Marlins roster reflects healthy, steady spring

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The most notable changes are due to injuries. Third baseman Martin Prado (right hamstring strain) and left-hander Jeff Locke (biceps tendinitis) are starting off the season on the disabled list.

Other than those two, plenty of familiar faces will be wearing road-gray uniforms in Monday’s opener at 1:05 p.m. ET against Washington at Nationals Park.

The Marlins have until 5 p.m. ET on Sunday to officially set their roster. All those who have made it have been informed, although there still is an unofficial announcement on one spot, which is expected to be Tyler Moore, a non-roster invitee who should provide bench depth at first base and left field.

Catchers (2): J.T. Realmuto, A.J. Ellis
Realmuto is emerging as one of the top catchers in the game, and the organization is looking to maximize his athleticism by giving him some time at first base. Ellis missed about a month of Grapefruit League action with a left hamstring strain. The 35-year-old did some catching up late, and is ready to spell Realmuto a couple of times a week.

Realmuto nabs Marisnick

First base (1): Justin Bour
The left-handed-hitting Bour projects to bat fifth. The organization is committed to giving him a shot against left-handed pitching, so the plan isn’t a platoon situation. Still, Realmuto and Moore are right-handed options.

Second base (1): Dee Gordon
Gordon is looking for a bounceback season after a rough 2016. The speedster dealt with some minor issues in Spring Training, missing a few days early with an eye infection, and later on after some dental work. Other than that, Gordon is ready to go.

Third base (1): Derek Dietrich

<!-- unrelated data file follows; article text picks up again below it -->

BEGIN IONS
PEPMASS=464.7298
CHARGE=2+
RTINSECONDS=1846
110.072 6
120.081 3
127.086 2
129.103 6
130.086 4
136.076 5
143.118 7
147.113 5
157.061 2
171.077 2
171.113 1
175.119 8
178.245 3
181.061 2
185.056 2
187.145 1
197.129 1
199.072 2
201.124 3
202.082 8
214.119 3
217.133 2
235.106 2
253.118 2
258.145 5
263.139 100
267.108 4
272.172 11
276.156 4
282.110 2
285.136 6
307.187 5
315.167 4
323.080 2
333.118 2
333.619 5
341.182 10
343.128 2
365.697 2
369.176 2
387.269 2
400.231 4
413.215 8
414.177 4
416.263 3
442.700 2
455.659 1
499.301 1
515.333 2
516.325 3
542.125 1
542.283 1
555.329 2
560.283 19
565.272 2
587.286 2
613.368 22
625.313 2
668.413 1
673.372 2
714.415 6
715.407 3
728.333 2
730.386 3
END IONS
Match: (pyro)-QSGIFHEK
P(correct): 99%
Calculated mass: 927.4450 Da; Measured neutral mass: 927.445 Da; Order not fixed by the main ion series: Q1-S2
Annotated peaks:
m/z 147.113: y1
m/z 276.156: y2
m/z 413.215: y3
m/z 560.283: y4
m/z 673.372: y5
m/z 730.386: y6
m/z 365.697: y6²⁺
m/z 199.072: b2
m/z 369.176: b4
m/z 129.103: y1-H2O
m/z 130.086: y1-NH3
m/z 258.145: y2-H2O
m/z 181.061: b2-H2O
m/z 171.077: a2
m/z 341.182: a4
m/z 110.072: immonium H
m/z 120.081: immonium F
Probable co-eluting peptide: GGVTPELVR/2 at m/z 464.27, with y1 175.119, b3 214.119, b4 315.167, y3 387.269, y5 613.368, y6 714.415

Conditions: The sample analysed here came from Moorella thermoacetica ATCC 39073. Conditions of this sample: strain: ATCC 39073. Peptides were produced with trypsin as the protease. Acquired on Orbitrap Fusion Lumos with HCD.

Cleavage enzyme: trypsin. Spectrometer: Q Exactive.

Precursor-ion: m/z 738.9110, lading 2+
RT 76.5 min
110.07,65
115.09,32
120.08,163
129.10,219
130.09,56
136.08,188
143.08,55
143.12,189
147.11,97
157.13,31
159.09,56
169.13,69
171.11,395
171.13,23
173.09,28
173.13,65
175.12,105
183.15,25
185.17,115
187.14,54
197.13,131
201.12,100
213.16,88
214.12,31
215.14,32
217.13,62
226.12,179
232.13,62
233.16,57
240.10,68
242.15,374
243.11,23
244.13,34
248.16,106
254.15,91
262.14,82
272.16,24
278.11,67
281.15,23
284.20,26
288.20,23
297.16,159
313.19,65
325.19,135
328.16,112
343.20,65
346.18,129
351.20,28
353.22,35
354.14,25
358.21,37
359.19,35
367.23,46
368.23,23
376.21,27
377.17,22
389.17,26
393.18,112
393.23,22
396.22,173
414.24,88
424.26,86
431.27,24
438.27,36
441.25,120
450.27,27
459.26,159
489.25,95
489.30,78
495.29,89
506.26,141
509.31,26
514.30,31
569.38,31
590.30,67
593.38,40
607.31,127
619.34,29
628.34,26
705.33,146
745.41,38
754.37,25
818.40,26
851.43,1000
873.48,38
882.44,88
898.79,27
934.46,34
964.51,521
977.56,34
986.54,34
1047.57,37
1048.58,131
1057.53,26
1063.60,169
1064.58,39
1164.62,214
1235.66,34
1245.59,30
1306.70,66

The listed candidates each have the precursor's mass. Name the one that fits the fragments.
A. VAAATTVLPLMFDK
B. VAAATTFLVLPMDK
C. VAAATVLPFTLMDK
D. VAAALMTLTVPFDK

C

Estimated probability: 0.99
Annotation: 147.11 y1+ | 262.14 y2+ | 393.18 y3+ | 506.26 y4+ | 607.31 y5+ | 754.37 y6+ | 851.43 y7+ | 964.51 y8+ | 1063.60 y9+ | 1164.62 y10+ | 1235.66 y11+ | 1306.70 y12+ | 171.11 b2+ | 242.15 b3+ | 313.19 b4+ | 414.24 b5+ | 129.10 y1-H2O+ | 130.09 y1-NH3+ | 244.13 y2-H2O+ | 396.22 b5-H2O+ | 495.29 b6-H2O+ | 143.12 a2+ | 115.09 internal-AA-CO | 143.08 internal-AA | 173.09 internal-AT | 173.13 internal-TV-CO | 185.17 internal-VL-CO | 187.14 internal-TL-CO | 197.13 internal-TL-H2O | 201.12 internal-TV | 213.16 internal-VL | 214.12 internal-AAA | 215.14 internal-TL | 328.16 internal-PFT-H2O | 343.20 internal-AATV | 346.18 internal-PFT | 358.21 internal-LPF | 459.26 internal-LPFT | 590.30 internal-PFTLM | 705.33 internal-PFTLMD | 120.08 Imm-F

Prado’s injury caused the club to turn to its top internal option, Dietrich. Initially, the left-handed-hitting power threat was expected to be in a utility role, but now, at least against right-handed pitching, he should get a bulk of the playing time until Prado returns.

Shortstop (1): Adeiny Hechavarria
Quiet off the field, Hechavarria makes plenty of noise — at least defensively — at shortstop. Throughout spring, Hechavarria displayed his Gold Glove Award-caliber defense, and perhaps this season he will win the award. He’s been a finalist in two of the past three years.

Hechavarria's backhanded stop

Utility (2): Miguel Rojas, Moore
Rojas is the most versatile position player on the roster, and will fill in all over the infield, including as a defensive replacement at first base in the late innings, if necessary. Moore plays first and left, and will pinch-hit.

Outfield (4): Christian Yelich, Marcell Ozuna, Giancarlo Stanton, Ichiro Suzuki
Yelich and Ozuna swapped spots from last year, with Yelich now in center, and Ozuna in left. If healthy, the Marlins’ outfield has a chance to be among the best in the Majors. Yelich opened eyes with his strong World Baseball Classic showing for Team USA. If Stanton can remain on the field, big numbers should follow, and Ozuna is a proven 20-homer player. Ichiro, at 43, hopes to play until he’s 50, and sure didn’t show any signs of slowing in Spring Training.

Ichiro wants to play until 50

Rotation (5): Edinson Volquez, Dan Straily, Tom Koehler, Wei-Yin Chen, Adam Conley
Manager Don Mattingly hinted early that Volquez would be the Opening Day choice. Monday will be his fifth time opening a season, with his fourth different club. Straily may have been the surprise of camp, walking one and striking out 17 in 17 2/3 innings to secure the second spot. Koehler, Chen and Conley were with the club in ’16 and round out the rotation.

Bullpen (8): A.J. Ramos, Brad Ziegler, David Phelps, Kyle Barraclough, Junichi Tazawa, Dustin McGowan, Jose Urena, Nick Wittgren
Ramos, an All-Star last year, will close. From there, will be plenty of mixing-and-matching. Ziegler, Barraclough, Phelps and Tazawa are setup options. Urena, who is out of options, will be used in long relief. McGowan and Wittgren are multi-innings choices.

Joe Frisaro has covered the Marlins for since 2002. Follow him on Twitter @JoeFrisaro and listen to his podcast. This story was not subject to the approval of Major League Baseball or its clubs.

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